Boyer pioneer Alan Pearson farewelled

OBITUARY – Alan John Pearson OAM
July 21, 1922 – July 2, 2013

ALAN Pearson was one of small band of scientists who unlocked the secret of successfully making paper from Tasmanian hardwoods. He came to New Norfolk in 1944 to work as a research chemist and stayed for the rest of his life. Australian Newsprint Mills (now Norske Skog Boyer) had been turning out paper by the tonne since 1941, but it did not match international standards. Between 1952 and 1957 the ANM scientists developed the cold soda process which improved both the strength and brightness of the paper produced. When started in July 1957, Boyer’s “cold caustic soak” was the first successful use of this process in the world and it continued to be used until 2009.

The eldest son of Jack and Ethel Pearson, Alan was born at Temora, New South Wales, on July 21, 1922, but grew up and attended school in Armidale. An excellent student, he won a scholarship which paid for his high school education. He was also an all round sportsman – a middle distance runner, cricketer, tennis player, bushwalker and a good shot with a rifle. As a teenager during the Great Depression, Alan helped to supplement the family larder with rabbits that he had shot, selling the pelts for pocket money.

He wanted to become a doctor, but Australia needed scientists and he studied chemistry at the University of Sydney’s Armidale campus. It was there that he met Isabella Brewer – better known as Belle. After graduating he went, under wartime manpower regulations, to work at Boyer as a research chemist on the production of newsprint from eucalypt pulp. In 1945 he became very ill with hydatids and had to return to Sydney for treatment.

Belle visited Alan in hospital and their friendship was rekindled. After he recovered, Alan encouraged her to visit New Norfolk – just for a look. They married on December 21, 1946, and settled in New Norfolk for a two-year stay. Daughters Ann and Judy were born in 1948 and 1950 respectively. As it was, Alan and Belle made their life in New Norfolk, living initially in Pioneer Ave and then Trevor Tce, before being offered a company house in Derwent Tce in 1956. Alan’s promotion to chief chemist in 1965 included a staff house off Sixth Ave.

Alan had a distinguished career of 43 years with ANM, despite many offers of employment both in Australia and overseas. He travelled extensively, visiting mills around the globe, attending conventions and study tours and presenting many papers. After retiring in 1987 he continued lecturing and consulting in New Zealand, South Africa and Canada until 1996. He was recognised worldwide for his work, receiving an international Pulp and Paper Manufacturer’s Award from the Technical Association of the Pulp and Paper Industry (TAPPI) in the United States in 1975 and the Australian Pulp and Paper Industries Technical Association (APPITA) L.R. Benjamin Award in 1976. He subsequently was granted life membership by APPITA. He was made a Fellow of the Australian Chemical Institute in 1970, a Fellow of the Australian Academy of Technological Sciences in 1978 and a TAPPI Fellow in 1982. In 1978 he became a founder member of ERGS, the Eminent Refiner Groundwood Scientists group, which was a select group of only 20 scientsts around the world, later growing to 33.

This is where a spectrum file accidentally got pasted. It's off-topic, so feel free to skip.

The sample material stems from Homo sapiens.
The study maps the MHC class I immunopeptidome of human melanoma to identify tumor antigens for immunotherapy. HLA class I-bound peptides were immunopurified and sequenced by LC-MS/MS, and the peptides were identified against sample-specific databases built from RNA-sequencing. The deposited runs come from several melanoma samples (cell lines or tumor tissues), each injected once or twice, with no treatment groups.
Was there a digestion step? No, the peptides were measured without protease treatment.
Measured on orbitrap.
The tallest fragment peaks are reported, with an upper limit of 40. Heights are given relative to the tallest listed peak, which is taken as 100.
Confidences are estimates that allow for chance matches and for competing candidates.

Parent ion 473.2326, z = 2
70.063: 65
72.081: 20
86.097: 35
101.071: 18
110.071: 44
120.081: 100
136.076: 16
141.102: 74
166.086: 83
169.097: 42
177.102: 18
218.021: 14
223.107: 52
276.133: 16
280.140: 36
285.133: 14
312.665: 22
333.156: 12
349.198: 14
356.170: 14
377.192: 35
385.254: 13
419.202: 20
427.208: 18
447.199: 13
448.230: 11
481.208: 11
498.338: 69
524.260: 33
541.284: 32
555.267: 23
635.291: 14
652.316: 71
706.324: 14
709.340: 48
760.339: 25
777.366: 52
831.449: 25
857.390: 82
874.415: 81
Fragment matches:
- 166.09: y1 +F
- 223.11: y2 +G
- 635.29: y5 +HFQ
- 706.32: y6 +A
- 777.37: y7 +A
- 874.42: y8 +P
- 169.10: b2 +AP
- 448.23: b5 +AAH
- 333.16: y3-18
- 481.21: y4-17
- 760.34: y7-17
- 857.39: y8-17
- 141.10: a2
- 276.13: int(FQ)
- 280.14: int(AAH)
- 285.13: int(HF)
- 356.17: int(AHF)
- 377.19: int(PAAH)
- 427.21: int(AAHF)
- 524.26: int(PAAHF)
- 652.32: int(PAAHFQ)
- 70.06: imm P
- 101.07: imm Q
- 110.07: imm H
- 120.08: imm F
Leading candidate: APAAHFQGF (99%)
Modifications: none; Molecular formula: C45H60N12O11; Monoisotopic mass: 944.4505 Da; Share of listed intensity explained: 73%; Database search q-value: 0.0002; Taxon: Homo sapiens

In 1989, Alan received the Advance Australia Award for his contribution to science. He was honoured with the Centenary Medal in 2001 the the Medal of the Order of Australia in 2003 for his services to science and to the community. Alan was actively involved in serving the community until as recently as 2011. He was a founding member of the Small Bore Rifle Club, Tennis Club and Aquatic Club and was president of the ANM Sports and Social Club for 32 years.

He served as deputy warden on the New Norfolk Council for two terms in the early 1980s; was chairman of the Royal Derwent Hospital Board from 1983-99 and convener of the Southern Midlands Health Forum. He was a member of the board of Corumbene Nursing Home from 1999-2011 and was chairman for about 10 of those years. Pearson St in New Norfolk is named in his honour.

Alan was secretary and treasurer of both the Methodist and Anglican churches in New Norfolk and it was fitting that the former rector of St Matthew’s Anglican Church, Canon David Lewis, returned to conduct Alan’s funeral service last week. Sharing a love of music, Alan and Belle were foundation members of the Derwent Valley Concert Band and travelled overseas on most of the band’s tours and attending local concerts. At home, Alan always had a garden full of fruit and vegetables, and this gave him enormous satisfaction.

Alan is survived by his wife Belle; daughters Ann and Judy; grandchildren Matthew, Judith, Andrew, Alex, Sarah and Elisabeth; and great-grandchildren Eloise, Olive, Maria, Max and Gabriel.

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